I don't rent or sell homes and I have friends that do and I know they're awesome. The realtor that I used to buy and sell my last house was a great guy. This experience made me really think about sales and myself as a salesperson. There are huge variances in sales approaches and philosophies, especially those with a longer sales cycle and a highly competitive marketplace, but I personally think some things are true in any sales process and in any business:

1-The length of time it takes to return a suspect/prospect phone call or email is in proportion to the amount of interest they will believe that you have in being of service to them,

2-Giving information and establishing yourself as an expert goes A LONG way in converting a suspect into a prospect. Likewise, being too focused on only those you feel are 'hot' prospects today doesn't do a darn thing in keeping the funnel consistently filled, building referrals, or establishing apostles,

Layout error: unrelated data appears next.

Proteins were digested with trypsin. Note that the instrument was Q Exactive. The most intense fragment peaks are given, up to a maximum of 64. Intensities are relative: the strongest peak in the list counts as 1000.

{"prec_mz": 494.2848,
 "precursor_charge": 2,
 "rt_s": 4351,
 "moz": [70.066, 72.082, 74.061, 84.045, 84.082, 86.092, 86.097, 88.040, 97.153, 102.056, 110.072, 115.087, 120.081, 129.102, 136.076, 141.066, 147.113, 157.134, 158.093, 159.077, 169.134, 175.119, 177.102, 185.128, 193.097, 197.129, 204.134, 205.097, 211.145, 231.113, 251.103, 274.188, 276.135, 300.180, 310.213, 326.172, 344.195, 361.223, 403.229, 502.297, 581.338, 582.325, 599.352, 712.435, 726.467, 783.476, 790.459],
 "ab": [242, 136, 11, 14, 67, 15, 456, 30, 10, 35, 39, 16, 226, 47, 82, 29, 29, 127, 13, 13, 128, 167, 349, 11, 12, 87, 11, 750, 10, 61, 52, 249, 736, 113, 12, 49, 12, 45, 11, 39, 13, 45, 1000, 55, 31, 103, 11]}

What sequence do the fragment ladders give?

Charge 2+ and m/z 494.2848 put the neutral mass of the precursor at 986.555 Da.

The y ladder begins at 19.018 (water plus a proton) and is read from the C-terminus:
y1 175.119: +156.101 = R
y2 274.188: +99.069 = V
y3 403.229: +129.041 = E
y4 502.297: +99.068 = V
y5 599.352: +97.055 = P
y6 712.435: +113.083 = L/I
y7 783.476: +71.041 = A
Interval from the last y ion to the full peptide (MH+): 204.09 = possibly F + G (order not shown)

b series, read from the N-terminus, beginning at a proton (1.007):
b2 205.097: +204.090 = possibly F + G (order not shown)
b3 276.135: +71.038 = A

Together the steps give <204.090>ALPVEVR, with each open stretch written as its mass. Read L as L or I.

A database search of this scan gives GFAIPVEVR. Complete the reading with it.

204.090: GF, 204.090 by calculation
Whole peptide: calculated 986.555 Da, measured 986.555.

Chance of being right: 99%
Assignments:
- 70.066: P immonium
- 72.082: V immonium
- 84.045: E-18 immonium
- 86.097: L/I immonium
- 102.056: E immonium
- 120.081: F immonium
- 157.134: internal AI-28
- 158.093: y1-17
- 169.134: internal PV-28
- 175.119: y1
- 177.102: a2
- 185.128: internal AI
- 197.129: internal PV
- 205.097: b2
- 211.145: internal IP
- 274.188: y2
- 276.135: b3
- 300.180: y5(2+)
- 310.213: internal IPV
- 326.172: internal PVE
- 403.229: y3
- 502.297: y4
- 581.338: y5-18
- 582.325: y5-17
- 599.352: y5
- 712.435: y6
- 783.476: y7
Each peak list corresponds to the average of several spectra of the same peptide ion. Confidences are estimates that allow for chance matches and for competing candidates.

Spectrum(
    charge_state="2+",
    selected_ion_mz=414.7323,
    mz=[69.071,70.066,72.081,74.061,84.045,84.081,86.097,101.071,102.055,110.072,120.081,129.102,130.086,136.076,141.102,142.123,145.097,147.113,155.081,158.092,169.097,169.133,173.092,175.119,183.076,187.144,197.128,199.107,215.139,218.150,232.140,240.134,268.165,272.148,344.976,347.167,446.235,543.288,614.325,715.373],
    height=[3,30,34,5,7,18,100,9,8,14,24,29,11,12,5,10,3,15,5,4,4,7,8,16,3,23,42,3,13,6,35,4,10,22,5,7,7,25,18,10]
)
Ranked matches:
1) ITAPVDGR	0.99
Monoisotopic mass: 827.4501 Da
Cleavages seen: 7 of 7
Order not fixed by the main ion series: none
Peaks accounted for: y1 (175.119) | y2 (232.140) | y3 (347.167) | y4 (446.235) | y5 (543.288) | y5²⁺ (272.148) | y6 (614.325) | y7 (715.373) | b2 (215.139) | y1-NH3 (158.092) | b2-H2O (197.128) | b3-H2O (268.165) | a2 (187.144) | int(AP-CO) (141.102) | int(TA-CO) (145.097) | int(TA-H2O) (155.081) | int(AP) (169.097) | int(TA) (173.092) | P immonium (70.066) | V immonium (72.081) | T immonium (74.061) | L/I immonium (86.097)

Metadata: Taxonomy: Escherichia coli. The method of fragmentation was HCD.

3-While I totally understand that one has to spend the majority of  prospecting time on those with the suspected money and timeline for the product, sometimes developing a relationship in the suspect stage makes you a sure thing when they meet the money/time sweet spot for a sale,

4-Using scare tactics or attempting to make a potential prospect feel uninformed or just plain stupid if they don't listen to you is foolish, shows insecurity, and oh yeah, tends to turn people off!